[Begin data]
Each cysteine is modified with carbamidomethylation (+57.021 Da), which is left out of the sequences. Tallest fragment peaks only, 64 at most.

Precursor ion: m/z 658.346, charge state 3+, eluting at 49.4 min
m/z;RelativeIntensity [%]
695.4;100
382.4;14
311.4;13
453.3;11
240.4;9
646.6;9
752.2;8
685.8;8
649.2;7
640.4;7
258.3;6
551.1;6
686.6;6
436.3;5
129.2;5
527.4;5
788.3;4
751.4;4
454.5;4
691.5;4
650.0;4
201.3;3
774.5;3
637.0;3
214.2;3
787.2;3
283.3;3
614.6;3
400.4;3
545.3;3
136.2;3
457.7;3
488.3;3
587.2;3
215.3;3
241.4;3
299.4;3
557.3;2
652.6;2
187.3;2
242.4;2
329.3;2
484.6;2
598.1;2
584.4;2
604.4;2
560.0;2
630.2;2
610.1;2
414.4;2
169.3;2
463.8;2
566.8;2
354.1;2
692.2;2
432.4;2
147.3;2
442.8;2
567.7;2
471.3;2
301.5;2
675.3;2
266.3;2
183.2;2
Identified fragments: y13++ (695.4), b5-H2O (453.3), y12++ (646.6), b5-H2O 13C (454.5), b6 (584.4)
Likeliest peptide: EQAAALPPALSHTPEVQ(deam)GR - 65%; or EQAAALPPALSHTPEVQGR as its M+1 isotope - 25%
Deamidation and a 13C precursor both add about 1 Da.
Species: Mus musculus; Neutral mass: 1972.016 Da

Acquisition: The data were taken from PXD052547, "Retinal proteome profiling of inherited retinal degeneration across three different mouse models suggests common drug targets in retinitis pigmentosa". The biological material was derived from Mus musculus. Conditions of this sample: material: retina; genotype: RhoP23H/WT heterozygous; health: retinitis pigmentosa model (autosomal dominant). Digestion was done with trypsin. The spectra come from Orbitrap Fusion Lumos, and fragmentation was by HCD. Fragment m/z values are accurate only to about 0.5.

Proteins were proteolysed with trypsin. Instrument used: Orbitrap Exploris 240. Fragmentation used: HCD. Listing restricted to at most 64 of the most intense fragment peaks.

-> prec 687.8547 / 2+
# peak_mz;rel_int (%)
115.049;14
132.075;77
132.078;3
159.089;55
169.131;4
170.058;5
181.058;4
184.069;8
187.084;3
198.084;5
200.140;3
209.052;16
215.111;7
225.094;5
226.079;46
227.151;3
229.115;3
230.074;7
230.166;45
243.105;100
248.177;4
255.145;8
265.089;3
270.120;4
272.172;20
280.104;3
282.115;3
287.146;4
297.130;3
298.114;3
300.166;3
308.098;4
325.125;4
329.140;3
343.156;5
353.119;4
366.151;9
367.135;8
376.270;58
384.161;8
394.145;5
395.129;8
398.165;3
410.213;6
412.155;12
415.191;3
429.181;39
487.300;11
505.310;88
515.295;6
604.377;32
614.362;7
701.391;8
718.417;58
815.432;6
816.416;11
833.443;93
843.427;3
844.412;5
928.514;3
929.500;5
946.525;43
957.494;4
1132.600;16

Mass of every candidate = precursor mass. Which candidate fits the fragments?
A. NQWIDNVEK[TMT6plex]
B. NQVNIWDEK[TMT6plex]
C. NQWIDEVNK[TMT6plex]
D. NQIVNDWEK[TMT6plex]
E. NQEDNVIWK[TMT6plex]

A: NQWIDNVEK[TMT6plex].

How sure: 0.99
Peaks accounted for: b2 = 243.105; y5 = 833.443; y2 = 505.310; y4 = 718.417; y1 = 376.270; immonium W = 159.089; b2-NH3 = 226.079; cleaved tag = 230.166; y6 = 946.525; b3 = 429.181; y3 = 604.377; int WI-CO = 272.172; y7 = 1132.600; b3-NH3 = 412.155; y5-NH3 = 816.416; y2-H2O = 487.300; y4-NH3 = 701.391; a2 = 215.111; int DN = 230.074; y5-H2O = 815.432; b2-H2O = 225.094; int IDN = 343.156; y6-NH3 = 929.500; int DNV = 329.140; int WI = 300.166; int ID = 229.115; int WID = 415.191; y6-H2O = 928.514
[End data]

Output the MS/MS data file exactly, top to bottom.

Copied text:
Each cysteine is modified with carbamidomethylation (+57.021 Da), which is left out of the sequences. Tallest fragment peaks only, 64 at most.

Precursor ion: m/z 658.346, charge state 3+, eluting at 49.4 min
m/z;RelativeIntensity [%]
695.4;100
382.4;14
311.4;13
453.3;11
240.4;9
646.6;9
752.2;8
685.8;8
649.2;7
640.4;7
258.3;6
551.1;6
686.6;6
436.3;5
129.2;5
527.4;5
788.3;4
751.4;4
454.5;4
691.5;4
650.0;4
201.3;3
774.5;3
637.0;3
214.2;3
787.2;3
283.3;3
614.6;3
400.4;3
545.3;3
136.2;3
457.7;3
488.3;3
587.2;3
215.3;3
241.4;3
299.4;3
557.3;2
652.6;2
187.3;2
242.4;2
329.3;2
484.6;2
598.1;2
584.4;2
604.4;2
560.0;2
630.2;2
610.1;2
414.4;2
169.3;2
463.8;2
566.8;2
354.1;2
692.2;2
432.4;2
147.3;2
442.8;2
567.7;2
471.3;2
301.5;2
675.3;2
266.3;2
183.2;2
Identified fragments: y13++ (695.4), b5-H2O (453.3), y12++ (646.6), b5-H2O 13C (454.5), b6 (584.4)
Likeliest peptide: EQAAALPPALSHTPEVQ(deam)GR - 65%; or EQAAALPPALSHTPEVQGR as its M+1 isotope - 25%
Deamidation and a 13C precursor both add about 1 Da.
Species: Mus musculus; Neutral mass: 1972.016 Da

Acquisition: The data were taken from PXD052547, "Retinal proteome profiling of inherited retinal degeneration across three different mouse models suggests common drug targets in retinitis pigmentosa". The biological material was derived from Mus musculus. Conditions of this sample: material: retina; genotype: RhoP23H/WT heterozygous; health: retinitis pigmentosa model (autosomal dominant). Digestion was done with trypsin. The spectra come from Orbitrap Fusion Lumos, and fragmentation was by HCD. Fragment m/z values are accurate only to about 0.5.

Proteins were proteolysed with trypsin. Instrument used: Orbitrap Exploris 240. Fragmentation used: HCD. Listing restricted to at most 64 of the most intense fragment peaks.

-> prec 687.8547 / 2+
# peak_mz;rel_int (%)
115.049;14
132.075;77
132.078;3
159.089;55
169.131;4
170.058;5
181.058;4
184.069;8
187.084;3
198.084;5
200.140;3
209.052;16
215.111;7
225.094;5
226.079;46
227.151;3
229.115;3
230.074;7
230.166;45
243.105;100
248.177;4
255.145;8
265.089;3
270.120;4
272.172;20
280.104;3
282.115;3
287.146;4
297.130;3
298.114;3
300.166;3
308.098;4
325.125;4
329.140;3
343.156;5
353.119;4
366.151;9
367.135;8
376.270;58
384.161;8
394.145;5
395.129;8
398.165;3
410.213;6
412.155;12
415.191;3
429.181;39
487.300;11
505.310;88
515.295;6
604.377;32
614.362;7
701.391;8
718.417;58
815.432;6
816.416;11
833.443;93
843.427;3
844.412;5
928.514;3
929.500;5
946.525;43
957.494;4
1132.600;16

Mass of every candidate = precursor mass. Which candidate fits the fragments?
A. NQWIDNVEK[TMT6plex]
B. NQVNIWDEK[TMT6plex]
C. NQWIDEVNK[TMT6plex]
D. NQIVNDWEK[TMT6plex]
E. NQEDNVIWK[TMT6plex]

A: NQWIDNVEK[TMT6plex].

How sure: 0.99
Peaks accounted for: b2 = 243.105; y5 = 833.443; y2 = 505.310; y4 = 718.417; y1 = 376.270; immonium W = 159.089; b2-NH3 = 226.079; cleaved tag = 230.166; y6 = 946.525; b3 = 429.181; y3 = 604.377; int WI-CO = 272.172; y7 = 1132.600; b3-NH3 = 412.155; y5-NH3 = 816.416; y2-H2O = 487.300; y4-NH3 = 701.391; a2 = 215.111; int DN = 230.074; y5-H2O = 815.432; b2-H2O = 225.094; int IDN = 343.156; y6-NH3 = 929.500; int DNV = 329.140; int WI = 300.166; int ID = 229.115; int WID = 415.191; y6-H2O = 928.514